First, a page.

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Category Archives: male vocalist

“Robert Parker Barefootin’ …1966”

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Barefootin'” is a 1965 song performed by Robert Parker. “Barefootin'” was arranged and produced by Wardell Quezergue in 1965. The song reached No. 2 on the U.S. R&B chart and No. 7 on the Billboard Hot 100. Parker’s record label claimed the record sold over one million copies.[1] The track also reached #24 in the UK Singles Chart in August 1966.[2]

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“LET IT BE” …..SONG by the Beatles

“LET IT BE” …..SONG by the Beatles

TOWER AND FLIGHTS

Let It Be is a song by The Beatles, released in March 6th 1970 as a single, and as the title track of their album Let It Be. Although credited to Lennon/McCartney it is generally accepted to be a Paul McCartney composition.
The single reached #1 in the U.S., Australia, Italy, Norway and Switzerland and #2 in the UK.

It was the final single released by the Beatles while the band was still active. The song was played in the ending of the song, “The Complete Beatles.”

LET IT BE – (Lyrics)

When I
find myself in times of trouble,
Mother Mary comes to me
Speaking words of wisdom,
let it be
And in my hour of darkness she
is standing right in front of me
Speaking words of wisdom, let it be
Let it be, let it be, let it be, let it be
Whisper words of wisdom, let…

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“The Hollies – He Ain’t Heavy He’s My Brother”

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He Ain’t Heavy, He’s My Brother” is a popular music ballad written by Bobby Scott and Bob Russell. Originally recorded by Kelly Gordon in 1969, the song became a worldwide hit for The Hollies later that year and again for Neil Diamond in 1970. It has been covered by many artists in subsequent years. The Hollies’ and Rufus Wainwright’s versions of the song were featured in the film Zoolander.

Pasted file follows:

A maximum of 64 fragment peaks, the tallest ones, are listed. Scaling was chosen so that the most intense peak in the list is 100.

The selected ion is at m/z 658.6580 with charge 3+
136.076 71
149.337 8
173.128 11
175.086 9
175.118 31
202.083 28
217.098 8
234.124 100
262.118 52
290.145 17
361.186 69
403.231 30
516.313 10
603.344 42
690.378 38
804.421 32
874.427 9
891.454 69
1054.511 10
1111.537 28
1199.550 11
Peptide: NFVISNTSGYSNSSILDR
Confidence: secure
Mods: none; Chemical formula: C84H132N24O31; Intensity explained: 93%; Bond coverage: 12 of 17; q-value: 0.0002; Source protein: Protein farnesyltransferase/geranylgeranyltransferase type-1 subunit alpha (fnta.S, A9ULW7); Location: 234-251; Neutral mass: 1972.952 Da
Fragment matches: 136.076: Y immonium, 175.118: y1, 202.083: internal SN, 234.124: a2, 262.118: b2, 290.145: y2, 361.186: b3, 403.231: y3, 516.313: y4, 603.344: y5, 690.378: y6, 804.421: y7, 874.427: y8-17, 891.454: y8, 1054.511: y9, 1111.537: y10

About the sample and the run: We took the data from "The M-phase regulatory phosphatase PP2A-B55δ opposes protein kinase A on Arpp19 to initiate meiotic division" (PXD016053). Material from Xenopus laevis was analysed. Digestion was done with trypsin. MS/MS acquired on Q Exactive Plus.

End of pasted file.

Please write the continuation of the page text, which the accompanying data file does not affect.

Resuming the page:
Origin of the song

Scott and Russell had been introduced to each other by Johnny Mercer, at a California nightclub. Although Russell was dying of lymphoma and the pair met in person only three times, they managed to collaborate on the song.

Origin of the title

In 1884, James Wells, Moderator of the United Free Church of Scotland, in his book The Parables of Jesus tells the story of a little girl carrying a big baby boy. Seeing her struggling, someone asked if she wasn’t tired. With surprise she replied, “No, he’s not heavy; he’s my brother.”[3]

In a 1918 publication by Ralph Waldo Trine titled The Higher Powers of Mind and Spirit, he relates the following anecdote: “Do you know that incident in connection with the little Scottish girl? She was trudging along, carrying as best she could a boy younger, but it seemed almost as big as she herself, when one remarked to her how heavy he must be for her to carry, when instantly came the reply: ‘He’s na heavy. He’s mi brither.'”[4]

The first editor of Kiwanis magazine, Roe Fulkerson, published a column in September 1924 carrying the title “He Ain’t Heavy, He’s My Brother”, the first use of the phrase exactly as it is rendered in the song title.